Each day at FerrisWinder, PLLC, we work with people who are going through some of the most challenging moments of their lives. Credit card debts, past-due mortgage payments, medical expenses and numerous other types of debts can add up to an unbearable burden.
We understand the struggles facing hardworking people, and families in Richmond and across Virginia. As attorneys, we want to provide you, our client, with the information and legal resources that can help you manage and eliminate your debts as quickly and cost-effectively as possible.
To help you get started, we’ve listed some of the most common questions we hear pertaining to bankruptcy followed by general answers. To gather information tailored to your specific needs, we encourage you to review our pages explaining various aspects of bankruptcy and to call us at 804-767-1800 to schedule a consultation.
What is bankruptcy?
- Bankruptcy is a process under federal law that allows debtors who owe more money than they can pay to either eliminate their debts or work out a payment plan to pay a portion (or all) of their debts over time.
Will bankruptcy stop all the harassing phone calls and mails from bill collectors?
- Yes! An automatic stay will take effect when you file your case. It will stop the creditor harassment.
Will bankruptcy stop a wage garnishment from a lawsuit over an unsecured debt?
- Yes. The automatic stay will stop the wage garnishment.
How long will bankruptcy remain on my credit report?
- Bankruptcy may be reported for up to ten years however many of our clients report an almost immediate increase in their credit scores and find that they are soon approved for new auto and other loans, and that some of the major housing lenders will even approve them for new home purchases approximately one year after receiving a discharge.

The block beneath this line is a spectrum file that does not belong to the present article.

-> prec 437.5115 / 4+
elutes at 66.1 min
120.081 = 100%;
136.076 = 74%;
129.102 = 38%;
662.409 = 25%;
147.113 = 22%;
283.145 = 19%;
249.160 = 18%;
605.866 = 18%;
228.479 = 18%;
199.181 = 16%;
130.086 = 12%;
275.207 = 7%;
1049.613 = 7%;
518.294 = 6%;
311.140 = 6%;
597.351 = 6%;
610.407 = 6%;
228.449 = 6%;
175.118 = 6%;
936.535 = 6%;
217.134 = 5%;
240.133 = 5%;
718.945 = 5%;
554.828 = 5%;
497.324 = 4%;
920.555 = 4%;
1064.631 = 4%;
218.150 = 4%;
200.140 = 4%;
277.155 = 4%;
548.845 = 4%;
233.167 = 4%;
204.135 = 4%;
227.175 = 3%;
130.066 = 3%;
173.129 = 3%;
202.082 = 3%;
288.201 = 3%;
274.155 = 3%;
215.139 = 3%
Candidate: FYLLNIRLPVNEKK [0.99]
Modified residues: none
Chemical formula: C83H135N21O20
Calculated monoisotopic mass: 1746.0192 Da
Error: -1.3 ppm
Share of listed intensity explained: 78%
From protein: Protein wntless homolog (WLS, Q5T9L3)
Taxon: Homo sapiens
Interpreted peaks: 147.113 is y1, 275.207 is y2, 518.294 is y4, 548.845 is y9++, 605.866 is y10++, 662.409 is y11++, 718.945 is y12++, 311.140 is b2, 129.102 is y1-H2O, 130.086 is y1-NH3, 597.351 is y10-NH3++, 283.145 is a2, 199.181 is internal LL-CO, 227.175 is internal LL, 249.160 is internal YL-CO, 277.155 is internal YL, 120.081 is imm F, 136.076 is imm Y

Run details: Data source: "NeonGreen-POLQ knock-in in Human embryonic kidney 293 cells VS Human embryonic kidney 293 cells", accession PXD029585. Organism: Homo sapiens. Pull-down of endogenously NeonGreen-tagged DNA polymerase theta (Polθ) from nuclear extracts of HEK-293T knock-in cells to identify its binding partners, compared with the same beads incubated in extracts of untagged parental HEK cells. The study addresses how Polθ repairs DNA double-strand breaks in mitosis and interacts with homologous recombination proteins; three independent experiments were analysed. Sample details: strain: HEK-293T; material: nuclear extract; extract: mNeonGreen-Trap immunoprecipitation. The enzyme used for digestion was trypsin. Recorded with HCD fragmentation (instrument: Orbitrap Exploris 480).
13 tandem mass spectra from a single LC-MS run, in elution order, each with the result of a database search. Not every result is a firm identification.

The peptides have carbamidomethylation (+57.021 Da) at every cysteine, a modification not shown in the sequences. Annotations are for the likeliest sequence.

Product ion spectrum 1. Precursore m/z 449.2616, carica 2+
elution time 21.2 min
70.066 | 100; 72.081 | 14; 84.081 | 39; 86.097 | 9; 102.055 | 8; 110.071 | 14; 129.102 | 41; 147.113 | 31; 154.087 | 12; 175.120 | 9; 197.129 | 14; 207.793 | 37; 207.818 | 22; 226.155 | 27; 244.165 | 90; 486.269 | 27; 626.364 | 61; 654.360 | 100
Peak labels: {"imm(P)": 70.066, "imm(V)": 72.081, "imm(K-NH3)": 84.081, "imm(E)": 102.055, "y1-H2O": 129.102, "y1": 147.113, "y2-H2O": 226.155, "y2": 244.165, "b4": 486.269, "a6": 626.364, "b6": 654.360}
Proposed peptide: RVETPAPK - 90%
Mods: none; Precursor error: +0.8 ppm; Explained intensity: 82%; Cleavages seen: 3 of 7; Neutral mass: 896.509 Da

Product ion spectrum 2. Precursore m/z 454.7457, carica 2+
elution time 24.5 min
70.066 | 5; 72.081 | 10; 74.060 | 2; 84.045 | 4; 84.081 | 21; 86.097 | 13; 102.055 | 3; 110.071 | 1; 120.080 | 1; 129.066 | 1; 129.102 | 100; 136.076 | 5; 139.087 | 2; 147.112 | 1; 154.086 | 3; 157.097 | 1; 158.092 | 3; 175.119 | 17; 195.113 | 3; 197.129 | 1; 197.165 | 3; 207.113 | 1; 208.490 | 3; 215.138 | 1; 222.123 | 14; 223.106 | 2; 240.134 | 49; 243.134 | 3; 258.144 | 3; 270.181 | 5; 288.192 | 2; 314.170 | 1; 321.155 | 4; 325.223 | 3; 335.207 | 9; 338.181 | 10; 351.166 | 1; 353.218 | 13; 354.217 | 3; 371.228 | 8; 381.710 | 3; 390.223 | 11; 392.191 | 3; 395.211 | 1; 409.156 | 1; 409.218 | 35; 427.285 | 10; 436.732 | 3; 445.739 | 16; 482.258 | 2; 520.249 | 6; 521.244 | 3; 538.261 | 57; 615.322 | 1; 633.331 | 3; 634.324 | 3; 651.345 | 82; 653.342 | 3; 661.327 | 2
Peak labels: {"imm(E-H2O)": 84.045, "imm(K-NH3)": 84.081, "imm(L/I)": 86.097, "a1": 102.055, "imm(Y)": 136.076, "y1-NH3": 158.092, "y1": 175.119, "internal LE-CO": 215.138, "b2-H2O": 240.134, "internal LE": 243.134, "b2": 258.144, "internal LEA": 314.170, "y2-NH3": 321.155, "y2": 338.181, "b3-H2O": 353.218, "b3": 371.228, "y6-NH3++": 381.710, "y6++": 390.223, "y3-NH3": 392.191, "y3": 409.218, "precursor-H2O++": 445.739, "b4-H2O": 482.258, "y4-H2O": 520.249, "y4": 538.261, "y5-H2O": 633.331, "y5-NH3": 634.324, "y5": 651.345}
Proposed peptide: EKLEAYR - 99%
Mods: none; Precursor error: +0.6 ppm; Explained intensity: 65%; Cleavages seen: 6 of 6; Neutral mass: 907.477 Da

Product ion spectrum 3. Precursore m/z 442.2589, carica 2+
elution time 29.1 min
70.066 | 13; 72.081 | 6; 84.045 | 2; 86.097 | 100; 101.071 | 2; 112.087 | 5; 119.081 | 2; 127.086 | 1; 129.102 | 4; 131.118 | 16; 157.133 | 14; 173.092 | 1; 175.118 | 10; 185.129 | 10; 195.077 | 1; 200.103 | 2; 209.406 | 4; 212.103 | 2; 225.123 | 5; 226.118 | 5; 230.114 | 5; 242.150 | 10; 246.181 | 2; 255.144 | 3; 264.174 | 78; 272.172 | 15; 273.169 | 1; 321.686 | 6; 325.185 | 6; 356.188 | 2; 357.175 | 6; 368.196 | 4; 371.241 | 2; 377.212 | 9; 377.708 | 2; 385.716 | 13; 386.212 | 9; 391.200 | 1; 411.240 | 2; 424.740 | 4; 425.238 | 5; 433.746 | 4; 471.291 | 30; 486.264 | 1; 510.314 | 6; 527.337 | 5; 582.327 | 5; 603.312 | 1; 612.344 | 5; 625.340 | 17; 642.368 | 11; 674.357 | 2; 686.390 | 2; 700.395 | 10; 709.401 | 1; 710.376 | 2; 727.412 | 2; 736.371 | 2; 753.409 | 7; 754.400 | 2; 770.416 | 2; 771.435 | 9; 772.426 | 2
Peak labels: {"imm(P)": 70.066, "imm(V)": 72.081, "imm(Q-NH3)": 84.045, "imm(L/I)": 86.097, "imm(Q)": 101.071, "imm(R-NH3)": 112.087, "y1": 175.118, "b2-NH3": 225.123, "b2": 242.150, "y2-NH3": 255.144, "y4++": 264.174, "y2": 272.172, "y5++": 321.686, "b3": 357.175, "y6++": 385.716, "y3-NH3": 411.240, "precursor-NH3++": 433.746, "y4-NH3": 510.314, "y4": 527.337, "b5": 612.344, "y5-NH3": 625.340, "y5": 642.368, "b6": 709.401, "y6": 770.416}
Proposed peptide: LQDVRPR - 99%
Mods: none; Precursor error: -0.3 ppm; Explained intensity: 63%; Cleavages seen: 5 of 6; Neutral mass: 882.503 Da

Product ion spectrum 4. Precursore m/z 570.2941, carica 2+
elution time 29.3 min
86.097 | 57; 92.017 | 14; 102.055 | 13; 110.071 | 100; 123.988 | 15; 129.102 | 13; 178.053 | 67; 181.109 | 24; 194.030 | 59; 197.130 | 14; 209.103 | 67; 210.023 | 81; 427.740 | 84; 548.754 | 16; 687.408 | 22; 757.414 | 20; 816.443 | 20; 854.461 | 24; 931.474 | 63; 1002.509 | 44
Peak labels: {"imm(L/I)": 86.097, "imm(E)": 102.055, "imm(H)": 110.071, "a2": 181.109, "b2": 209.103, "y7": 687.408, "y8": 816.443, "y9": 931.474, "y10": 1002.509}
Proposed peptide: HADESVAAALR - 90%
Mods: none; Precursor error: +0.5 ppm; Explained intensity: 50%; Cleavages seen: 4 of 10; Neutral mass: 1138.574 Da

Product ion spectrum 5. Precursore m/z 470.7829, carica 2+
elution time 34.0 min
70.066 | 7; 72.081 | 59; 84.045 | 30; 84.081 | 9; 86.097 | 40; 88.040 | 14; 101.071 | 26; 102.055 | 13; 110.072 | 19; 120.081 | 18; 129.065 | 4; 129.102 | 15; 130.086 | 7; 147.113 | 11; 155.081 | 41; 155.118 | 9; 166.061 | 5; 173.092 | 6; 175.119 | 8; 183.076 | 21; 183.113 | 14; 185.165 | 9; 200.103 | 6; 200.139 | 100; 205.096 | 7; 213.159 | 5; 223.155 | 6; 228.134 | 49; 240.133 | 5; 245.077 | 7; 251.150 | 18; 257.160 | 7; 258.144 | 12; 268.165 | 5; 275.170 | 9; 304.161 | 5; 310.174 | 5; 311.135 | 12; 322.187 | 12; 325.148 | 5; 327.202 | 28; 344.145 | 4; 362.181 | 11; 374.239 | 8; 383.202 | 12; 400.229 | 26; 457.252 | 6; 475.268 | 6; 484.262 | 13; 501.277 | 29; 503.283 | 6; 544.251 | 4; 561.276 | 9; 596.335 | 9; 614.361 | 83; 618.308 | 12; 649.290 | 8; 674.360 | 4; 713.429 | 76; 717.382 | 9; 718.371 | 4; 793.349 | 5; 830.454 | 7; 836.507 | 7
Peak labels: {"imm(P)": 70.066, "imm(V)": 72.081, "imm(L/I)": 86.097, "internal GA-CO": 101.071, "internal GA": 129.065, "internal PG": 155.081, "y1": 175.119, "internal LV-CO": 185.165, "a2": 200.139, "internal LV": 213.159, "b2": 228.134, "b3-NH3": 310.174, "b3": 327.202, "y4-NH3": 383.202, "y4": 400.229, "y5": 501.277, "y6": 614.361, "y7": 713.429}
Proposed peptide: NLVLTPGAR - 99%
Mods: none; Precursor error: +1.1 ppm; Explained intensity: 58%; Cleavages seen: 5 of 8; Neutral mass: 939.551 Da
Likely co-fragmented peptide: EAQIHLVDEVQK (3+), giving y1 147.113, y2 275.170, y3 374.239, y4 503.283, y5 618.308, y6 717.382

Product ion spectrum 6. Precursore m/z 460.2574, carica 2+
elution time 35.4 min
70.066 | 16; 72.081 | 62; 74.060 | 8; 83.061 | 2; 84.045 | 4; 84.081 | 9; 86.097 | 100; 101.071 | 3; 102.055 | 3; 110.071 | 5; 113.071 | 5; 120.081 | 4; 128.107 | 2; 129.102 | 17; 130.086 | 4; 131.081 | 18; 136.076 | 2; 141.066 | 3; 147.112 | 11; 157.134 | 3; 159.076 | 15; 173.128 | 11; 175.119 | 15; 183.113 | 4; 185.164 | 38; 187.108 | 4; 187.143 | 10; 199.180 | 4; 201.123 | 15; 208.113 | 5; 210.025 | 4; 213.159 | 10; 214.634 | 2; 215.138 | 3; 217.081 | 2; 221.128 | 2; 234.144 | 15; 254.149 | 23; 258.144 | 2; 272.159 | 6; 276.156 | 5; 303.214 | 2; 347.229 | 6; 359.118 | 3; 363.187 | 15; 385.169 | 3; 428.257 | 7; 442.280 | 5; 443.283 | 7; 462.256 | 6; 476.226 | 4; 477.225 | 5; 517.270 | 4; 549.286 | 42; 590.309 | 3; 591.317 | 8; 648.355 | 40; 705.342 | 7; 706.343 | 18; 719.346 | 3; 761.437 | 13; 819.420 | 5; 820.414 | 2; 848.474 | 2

What does secured debt and unsecured debt mean?
- Secured debt is debt that allows a creditor to make a claim on an asset (i.e. home, real property or car). Unsecured debt is held by creditors that have no claim to your assets (i.e. credit cards).
What happens if I file and discover another debt after filing?
- Your lawyer can amend your case to include any additional debts you may find after the case is filed.
What happens when one spouse files without the other spouse?
- You need to discuss this carefully with your attorney. The spouse who does not file may end up being responsible for some of the debts.
Can I be held responsible for a debt that I co-signed?
- Yes. You can be held responsible for any debt that you signed and agreed that says you would pay in the event that someone else failed to make the payments (co-signed).
Can all debts be discharged?
- No. There are certain debts like student loans, government loans, back taxes and other debts that cannot be discharged.
Will I lose my social security payments if I file?
Am I going to lose my personal property if I file for bankruptcy?
- There are exemptions, both state and federal, that allow you to keep a certain amount of personal property. Your attorney will explain how these exemptions apply to people who file for bankruptcy in your state.
Can I pick which debts to put in the bankruptcy?
- No. You must include all of your debts.
When will I get my discharge?
- Generally a Chapter 7 bankruptcy discharge is received 60 days after the 341 meeting, or first meeting of creditors. In Chapter 13, your discharge will be sent to you once you have completed the payments under the Chapter 13 plan.
Do you have to include all debts?
- “Include” is definitely NOT a legal term of art in bankruptcy, so you will probably hear many myths about what debts have to be “included.” While federal law requires that you disclose all debts, you can often KEEP collateral with secured debts, such as houses and cars, in many situations. Always be candid with your lawyer about all of your debts and their status, as we can often find a legal solution to meet your objectives.